New Jersey Residents Support Medical Aid-In-Dying Legislation by More Than a 2-1 Margin

(Trenton, NJ, Wednesday, September 26, 2018) – On Thursday, September 27, 2018 when the New Jersey Assembly returns to Trenton for the 1st of only 3 voting days before the year’s end, supporters of the “Aid in Dying for the Terminally Ill Act” will meet in Trenton to demand that lawmakers bring the bill to the floor for a vote after six years of debate about this compassionate legislation.
  • Modeled after laws in 7 other states (CA, CO, MT, HI, OR, VT, and WA) and the District of Columbia, the legislation would allow mentally capable, terminally ill adults to have the option of obtaining prescription medication they can decide to take if their suffering becomes unbearable and die peacefully in their sleep.
  • No patient, doctor, pharmacist or healthcare professional would have to participate in the law.
  • New Jersey residents support medical aid-in-dying legislation by more than a 2-1 margin (63% vs. 29%), according to the most recent state poll on the issue by Rutgers-Eagleton. This majority support included Protestants (73%), Catholics (64%) and other non-Protestant residents (59%).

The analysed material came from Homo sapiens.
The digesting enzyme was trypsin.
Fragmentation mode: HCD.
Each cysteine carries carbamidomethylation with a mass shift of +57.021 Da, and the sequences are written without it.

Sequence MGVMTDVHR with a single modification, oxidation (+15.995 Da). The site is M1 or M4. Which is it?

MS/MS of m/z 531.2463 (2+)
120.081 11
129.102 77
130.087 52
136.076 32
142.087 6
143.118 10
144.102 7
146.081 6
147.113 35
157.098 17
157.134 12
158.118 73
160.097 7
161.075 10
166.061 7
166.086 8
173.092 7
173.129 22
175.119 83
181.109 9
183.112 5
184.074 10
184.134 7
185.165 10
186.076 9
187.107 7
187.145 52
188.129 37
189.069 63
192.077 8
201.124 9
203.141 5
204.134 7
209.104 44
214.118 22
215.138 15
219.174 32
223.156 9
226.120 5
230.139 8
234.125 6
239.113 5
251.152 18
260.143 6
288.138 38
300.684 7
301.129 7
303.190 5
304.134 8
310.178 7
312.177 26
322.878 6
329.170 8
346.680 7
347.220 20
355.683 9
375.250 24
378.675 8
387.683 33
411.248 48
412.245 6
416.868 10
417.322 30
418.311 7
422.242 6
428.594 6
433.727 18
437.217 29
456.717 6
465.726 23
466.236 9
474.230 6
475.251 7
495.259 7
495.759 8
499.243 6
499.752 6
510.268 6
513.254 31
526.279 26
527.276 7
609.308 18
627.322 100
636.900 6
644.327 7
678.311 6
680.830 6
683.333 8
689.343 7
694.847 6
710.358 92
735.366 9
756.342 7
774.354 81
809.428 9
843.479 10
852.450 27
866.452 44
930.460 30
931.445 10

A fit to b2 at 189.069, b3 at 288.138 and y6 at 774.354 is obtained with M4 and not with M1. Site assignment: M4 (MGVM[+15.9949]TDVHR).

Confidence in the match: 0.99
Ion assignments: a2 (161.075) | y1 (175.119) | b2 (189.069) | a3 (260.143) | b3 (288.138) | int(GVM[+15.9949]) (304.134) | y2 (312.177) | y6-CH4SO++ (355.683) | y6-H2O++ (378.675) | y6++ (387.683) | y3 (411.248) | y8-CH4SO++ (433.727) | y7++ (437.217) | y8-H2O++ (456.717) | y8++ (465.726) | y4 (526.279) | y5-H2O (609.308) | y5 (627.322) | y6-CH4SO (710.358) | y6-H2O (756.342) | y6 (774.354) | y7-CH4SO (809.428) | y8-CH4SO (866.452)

• State lawmakers have spent more than enough time debating the merits of this bill since it was first introduced in 2012. In 2016, it was approved by the Assembly Appropriations CommitteeGeneral Assembly, and Senate Health, Human Services and Senior Citizens Committee. Only previous Gov. Chris Christie’s promised vetoof the bill discouraged the Senate from voting on it.
  • More delay will just result in more needless suffering for terminally ill New Jerseyans who will die if lawmakers kick the can down the road again.
  • Compassion & Choices improves care and expands options for the end of life, by working nationwide in state legislatures, Congress, courts, medical settings and communities to:
    • Empower people with information and tools, including our free consultation program, to receive healthcare that is consistent with their values and priorities as they approach the end of life.
    • Advance policies that allow people to make fully informed decisions about their healthcare, such as improving hospice and palliative care and ending unwanted medical treatment.
    • Authorize and implement medical aid in dying to allow mentally capable adults in their final weeks or months of a terminal disease to advance the time of death and end unbearable suffering.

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